PITTSBURGH (June 6, 2019) … Erika Pliner, a bioengineering PhD candidate at the University of Pittsburgh, received the 2019 Pre-doctoral Young Scientist award from the American Society of Biomechanics (ASB) in recognition of her scientific achievements. Her work with Kurt Beschorner, associate professor of bioengineering in the Swanson School of Engineering, focuses on determining individual, environmental, and biomechanical factors that contribute to ladder fall risk.
“Ladder falls are a frequent and severe source of injuries,” explained Pliner. “Environmental changes - such as ladder setup and design - have been suggested to prevent ladder falls, yet there remains a lack of knowledge on individual factors that influence ladder fall risk; in particular, individual factors that contribute to safe and effective ladder use are unknown.”
According to Pliner, the majority of ladder fall research aims to mitigate factors that initiate a falling event, but individual and environmental factors and the biomechanical responses in response to a climbing perturbation are not well understood.
Pliner takes a novel, multifaceted approach to determine risk factors. She has tested younger and older adults, designed occupational and domestic-based ladder experiments, and investigated factors that precede and follow a ladder falling event. This advances her long-term goal of reducing injuries by targeting a diverse range of ladder falling events.
Outcomes from her work have already revealed impactful knowledge to reduce ladder fall injuries. Her work determined that ladders installed too close to a wall or surface dramatically increase slip and fall risk. She explained, “This finding puts many workers at risk, particularly truck and train operators whose ladders are often installed too close to the surface of the vehicle.”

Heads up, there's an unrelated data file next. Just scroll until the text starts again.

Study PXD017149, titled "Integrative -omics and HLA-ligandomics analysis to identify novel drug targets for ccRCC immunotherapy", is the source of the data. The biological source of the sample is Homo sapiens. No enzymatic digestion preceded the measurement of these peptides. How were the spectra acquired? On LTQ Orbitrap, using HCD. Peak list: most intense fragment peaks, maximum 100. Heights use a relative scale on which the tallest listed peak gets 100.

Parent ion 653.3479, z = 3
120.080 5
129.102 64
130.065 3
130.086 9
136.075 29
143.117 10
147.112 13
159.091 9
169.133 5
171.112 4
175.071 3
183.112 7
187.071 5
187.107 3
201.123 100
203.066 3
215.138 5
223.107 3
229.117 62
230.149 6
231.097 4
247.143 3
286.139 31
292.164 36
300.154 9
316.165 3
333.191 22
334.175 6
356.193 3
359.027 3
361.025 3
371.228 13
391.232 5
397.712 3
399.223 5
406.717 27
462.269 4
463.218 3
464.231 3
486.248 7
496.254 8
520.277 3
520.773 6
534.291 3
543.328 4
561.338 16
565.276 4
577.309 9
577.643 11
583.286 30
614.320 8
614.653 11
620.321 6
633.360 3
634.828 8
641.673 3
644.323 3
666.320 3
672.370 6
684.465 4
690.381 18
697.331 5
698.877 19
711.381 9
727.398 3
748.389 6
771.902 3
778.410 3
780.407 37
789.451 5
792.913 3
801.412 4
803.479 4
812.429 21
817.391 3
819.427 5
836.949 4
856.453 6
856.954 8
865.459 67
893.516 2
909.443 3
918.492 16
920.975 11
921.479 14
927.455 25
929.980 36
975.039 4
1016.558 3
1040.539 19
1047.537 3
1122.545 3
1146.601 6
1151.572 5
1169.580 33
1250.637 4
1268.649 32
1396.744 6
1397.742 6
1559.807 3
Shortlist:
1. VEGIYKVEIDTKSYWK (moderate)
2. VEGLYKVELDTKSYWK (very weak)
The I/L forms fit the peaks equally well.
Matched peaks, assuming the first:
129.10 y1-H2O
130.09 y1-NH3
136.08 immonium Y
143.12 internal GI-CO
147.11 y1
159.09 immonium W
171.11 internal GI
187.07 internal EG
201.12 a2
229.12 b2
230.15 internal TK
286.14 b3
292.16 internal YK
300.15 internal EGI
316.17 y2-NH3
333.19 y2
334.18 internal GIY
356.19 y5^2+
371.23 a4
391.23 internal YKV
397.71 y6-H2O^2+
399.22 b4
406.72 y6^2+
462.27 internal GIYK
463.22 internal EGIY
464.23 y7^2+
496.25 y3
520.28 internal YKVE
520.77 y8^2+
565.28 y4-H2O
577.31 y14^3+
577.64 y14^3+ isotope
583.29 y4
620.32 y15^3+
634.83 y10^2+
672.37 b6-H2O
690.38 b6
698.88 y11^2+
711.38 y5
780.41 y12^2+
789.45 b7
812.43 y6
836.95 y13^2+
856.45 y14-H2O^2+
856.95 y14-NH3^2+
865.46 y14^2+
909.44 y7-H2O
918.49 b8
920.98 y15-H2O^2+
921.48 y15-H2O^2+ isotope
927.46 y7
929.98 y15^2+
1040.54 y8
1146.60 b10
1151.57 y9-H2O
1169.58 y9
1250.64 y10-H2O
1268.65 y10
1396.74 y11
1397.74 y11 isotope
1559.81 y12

Her work also revealed the importance of upper body strength in recovering from a ladder climbing perturbation. She said, “Strength training and health screenings are safety interventions that can aid in preventing ladder falls.”
In addition to her safety research, Pliner also dedicates her time to improving diversity in STEM.
“There is a poor representation of women and minorities in engineering disciplines, which has a negative impact on applicability of research to different populations,” said Pliner. “For example, ladder design has been primarily based on male climbers, affecting the efficacy and inherent fall risk of ladder use for female climbers..”
Pliner believes that relating engineering concepts to student interests may be a useful tool to improve engagement of underrepresented persons in STEM. She aims to promote diversity in these fields by investigating the relationship between student interests and engagement in biomechanical activities.
As the recipient of the Pre-doctoral Young Scientist award, Pliner will present her work at the ASB annual meeting, July 31-August 4, 2019. She is also expected to submit a full-length manuscript for publication in the Journal of Biomechanics.
“I am delighted that Erika is receiving this recognition for her research accomplishments,” said Beschorner. “Her work with ladder fall risk has the potential to prevent a substantial amount of injuries, and her passion for increasing diversity in STEM will hopefully help make the field of engineering more inclusive.”
Contact: Leah Russell